Circulating health: From research to practice: New collaborations, new ways of mediatizing health?

In this panel as part of the 2017 Circulating Health Conference hosted by the U.C. Berkeley Center for Social Medicine, BMSG Director Lori Dorfman discusses the intersection between media and public health, including the role environments and policy play in shaping population health; the way the news influences people's understanding of issues that affect health; and how health is framed in the media — often as an outcome of individual behavior, rather than social factors. Dr. Dorfman also explains the difference between media advocacy and social marketing, and she highlights the role of journalism in holding government accountable for its actions that impact health.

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The shift in framing of food and beverage product reformulation in the United States from 1980 to 2015

Food and beverage product reformulation is a nutrition policy strategy that has the potential to benefit public health and the food and beverage industry. However, reformulation has also been criticized as being driven by industry interests. In this article for Critical Public Health, Courtney Scott and BMSG's Laura Nixon investigate how and why reformulation became a public health initiative and uncover important context for debates on voluntary initiatives.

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Video: The Berkeley sugar-sweetened beverage tax: A transdisciplinary approach to evaluating the impact

In November 2014, voters in Berkeley, California, overwhelmingly approved a measure to tax sugary drinks. In this video, BMSG’s Laura Nixon and U.C. Berkeley’s Karen Sokal-Gutierrez discuss research on the soda tax, including how public debate surrounding it appeared in the media, what parents of young children think about sugary drinks and efforts to tax them, and how advocates can harness lessons from Berkeley to help pass sugar-sweetened beverage taxes in other locations.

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Countermarketing alcohol and unhealthy food: An effective strategy for preventing noncommunicable diseases? Lessons from tobacco

Countermarketing campaigns, an effective component of comprehensive tobacco control, use health communications to reduce the demand for unhealthy products by exposing industry motives and undermining producers' marketing practices. Could countermarketing campaigns also be used to reduce the consumption of alcohol and unhealthy foods? This review describes common elements of tobacco countermarketing and assesses the strategy's potential for being applied to other public health endeavors.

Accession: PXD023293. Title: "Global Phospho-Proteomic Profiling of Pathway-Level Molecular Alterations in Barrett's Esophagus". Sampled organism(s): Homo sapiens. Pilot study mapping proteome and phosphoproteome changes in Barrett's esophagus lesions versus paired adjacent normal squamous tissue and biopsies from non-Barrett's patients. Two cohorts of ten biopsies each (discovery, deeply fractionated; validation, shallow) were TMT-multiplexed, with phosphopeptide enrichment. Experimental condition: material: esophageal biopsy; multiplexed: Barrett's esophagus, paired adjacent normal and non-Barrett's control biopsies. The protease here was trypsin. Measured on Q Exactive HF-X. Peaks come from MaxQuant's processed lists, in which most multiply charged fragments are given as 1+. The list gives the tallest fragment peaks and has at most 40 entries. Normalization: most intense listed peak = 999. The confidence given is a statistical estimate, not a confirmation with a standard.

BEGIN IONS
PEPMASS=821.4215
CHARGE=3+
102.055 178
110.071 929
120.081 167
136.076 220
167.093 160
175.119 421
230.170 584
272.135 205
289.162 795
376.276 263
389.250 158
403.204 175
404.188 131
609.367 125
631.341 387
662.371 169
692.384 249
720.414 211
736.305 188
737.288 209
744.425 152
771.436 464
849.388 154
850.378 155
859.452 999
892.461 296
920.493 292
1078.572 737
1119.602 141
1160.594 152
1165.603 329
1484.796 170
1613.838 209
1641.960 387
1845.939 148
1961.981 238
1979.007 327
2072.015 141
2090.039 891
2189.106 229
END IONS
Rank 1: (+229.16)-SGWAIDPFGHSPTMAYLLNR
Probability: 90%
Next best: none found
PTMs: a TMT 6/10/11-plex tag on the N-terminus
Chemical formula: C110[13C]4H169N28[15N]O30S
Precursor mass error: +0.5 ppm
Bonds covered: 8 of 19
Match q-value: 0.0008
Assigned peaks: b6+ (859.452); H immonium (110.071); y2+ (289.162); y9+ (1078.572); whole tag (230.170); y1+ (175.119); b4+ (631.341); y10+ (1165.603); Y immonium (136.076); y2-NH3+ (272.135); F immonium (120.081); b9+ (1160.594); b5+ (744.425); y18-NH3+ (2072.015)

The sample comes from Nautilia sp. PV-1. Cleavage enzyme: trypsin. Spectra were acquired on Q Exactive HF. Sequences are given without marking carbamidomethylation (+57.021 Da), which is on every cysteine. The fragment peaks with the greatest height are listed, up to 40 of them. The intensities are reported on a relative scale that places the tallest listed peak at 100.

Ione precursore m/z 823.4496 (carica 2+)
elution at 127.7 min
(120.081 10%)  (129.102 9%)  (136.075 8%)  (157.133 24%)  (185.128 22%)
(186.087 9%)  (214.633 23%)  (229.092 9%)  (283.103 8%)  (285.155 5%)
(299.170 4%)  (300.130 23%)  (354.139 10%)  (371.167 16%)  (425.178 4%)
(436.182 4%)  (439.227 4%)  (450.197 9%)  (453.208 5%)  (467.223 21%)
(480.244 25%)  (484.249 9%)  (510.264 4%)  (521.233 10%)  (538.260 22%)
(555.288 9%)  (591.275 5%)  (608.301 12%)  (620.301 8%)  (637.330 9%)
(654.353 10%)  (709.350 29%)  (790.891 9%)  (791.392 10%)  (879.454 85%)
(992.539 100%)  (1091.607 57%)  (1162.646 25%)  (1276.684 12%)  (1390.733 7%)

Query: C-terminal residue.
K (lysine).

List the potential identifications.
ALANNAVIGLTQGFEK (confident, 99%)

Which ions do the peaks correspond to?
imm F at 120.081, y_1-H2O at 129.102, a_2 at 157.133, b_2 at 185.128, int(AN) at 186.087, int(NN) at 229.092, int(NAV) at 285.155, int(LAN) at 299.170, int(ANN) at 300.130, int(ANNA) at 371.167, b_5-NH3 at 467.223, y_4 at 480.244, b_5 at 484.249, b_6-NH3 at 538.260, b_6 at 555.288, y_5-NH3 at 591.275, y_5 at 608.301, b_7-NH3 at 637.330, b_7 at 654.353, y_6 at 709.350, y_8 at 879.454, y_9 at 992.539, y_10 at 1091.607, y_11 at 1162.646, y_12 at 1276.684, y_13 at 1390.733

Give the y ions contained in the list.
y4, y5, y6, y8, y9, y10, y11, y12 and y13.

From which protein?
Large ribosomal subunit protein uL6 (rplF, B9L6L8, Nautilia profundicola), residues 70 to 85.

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Issue 23: Shaping stigma: An analysis of mainstream print and online news coverage of abortion, 2014-2015

Abortion is one of the safest, most common medical procedures, yet it remains shrouded in shame, stigma and controversy. To learn more about the possible role of media in reflecting and reinforcing this stigma, BMSG, in collaboration with our partners at Sea Change, analyzed blogs, op-eds, news articles and other media coverage of the abortion. In this Issue, we share our findings, along with recommendations for advocates and journalists to improve coverage.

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War is not the answer: Framing collective action for road safety

News about traffic safety often portrays the issue as a battle in which every road user must look out for him or herself. This characterization undermines equity and shared action. In this Framing Brief, we explore the nuances of the divisive frame and identify ways that traffic safety advocates can move the conversation toward community, cohesion and shared action for safety.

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Beyond the traffic report: The news about road safety and Vision Zero in San Francisco

In this report, BMSG and InterEthnica analyzed news coverage of traffic safety in San Francisco to understand how the issue is framed and what the implications are for the city's Vision Zero effort to eliminate traffic injuries and fatalities.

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Examining the public debate on school food nutrition guidelines: Findings and lessons learned from an analysis of news coverage and legislative debates

Understanding how school nutrition has been portrayed in the news is key for advocates working to build support around the country for policies that promote and maintain healthy school environments. This study, conducted in collaboration with the Public Health Advocacy Institute, provides a look at how discussions of school food nutrition policies unfolded in the selected states in the wake of a landmark national policy — the Healthy, Hunger-Free Kids Act.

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Investigating the digital path to purchase for food and beverages: A research agenda for the modern marketing age